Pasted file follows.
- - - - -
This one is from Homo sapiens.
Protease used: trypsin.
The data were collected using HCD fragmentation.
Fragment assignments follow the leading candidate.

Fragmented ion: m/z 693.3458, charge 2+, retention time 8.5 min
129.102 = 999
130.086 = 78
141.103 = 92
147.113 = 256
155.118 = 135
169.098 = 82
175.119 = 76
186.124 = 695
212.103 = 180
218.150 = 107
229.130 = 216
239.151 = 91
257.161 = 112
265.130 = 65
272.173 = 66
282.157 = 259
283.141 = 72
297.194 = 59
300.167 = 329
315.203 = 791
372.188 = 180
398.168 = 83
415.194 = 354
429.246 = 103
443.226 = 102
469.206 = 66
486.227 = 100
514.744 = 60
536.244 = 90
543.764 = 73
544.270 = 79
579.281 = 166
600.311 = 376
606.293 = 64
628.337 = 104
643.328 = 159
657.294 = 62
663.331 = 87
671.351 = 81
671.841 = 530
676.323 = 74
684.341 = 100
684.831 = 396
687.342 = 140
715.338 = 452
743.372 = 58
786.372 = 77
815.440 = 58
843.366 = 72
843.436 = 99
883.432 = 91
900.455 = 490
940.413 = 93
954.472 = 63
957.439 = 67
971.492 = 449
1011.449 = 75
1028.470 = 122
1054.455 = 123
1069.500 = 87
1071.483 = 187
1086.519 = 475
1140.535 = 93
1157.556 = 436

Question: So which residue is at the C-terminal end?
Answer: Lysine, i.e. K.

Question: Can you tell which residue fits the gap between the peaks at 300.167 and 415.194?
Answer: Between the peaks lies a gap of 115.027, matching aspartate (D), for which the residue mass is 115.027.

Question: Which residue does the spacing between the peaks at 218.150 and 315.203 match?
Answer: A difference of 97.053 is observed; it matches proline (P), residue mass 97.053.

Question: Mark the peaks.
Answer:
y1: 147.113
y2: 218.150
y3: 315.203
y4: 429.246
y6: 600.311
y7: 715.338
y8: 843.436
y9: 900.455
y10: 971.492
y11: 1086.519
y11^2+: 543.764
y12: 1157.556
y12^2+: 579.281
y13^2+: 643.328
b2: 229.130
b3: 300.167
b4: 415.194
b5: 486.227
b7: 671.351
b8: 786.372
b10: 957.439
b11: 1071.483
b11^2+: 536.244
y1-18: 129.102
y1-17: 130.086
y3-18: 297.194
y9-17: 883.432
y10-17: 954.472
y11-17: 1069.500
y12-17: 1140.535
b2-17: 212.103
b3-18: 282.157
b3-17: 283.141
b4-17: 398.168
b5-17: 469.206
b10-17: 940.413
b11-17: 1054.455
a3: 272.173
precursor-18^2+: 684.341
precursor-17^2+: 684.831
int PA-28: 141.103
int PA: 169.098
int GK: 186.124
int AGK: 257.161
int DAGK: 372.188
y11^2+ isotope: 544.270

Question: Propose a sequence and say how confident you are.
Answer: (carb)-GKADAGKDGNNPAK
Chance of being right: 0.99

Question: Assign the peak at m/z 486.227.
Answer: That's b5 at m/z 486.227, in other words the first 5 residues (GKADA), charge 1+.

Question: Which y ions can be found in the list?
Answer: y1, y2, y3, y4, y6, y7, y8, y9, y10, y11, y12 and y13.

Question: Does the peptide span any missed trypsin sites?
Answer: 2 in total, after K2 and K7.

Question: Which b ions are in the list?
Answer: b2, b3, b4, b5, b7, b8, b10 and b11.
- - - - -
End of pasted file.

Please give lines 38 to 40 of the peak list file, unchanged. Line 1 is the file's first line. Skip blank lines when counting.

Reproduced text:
600.311 = 376
606.293 = 64
628.337 = 104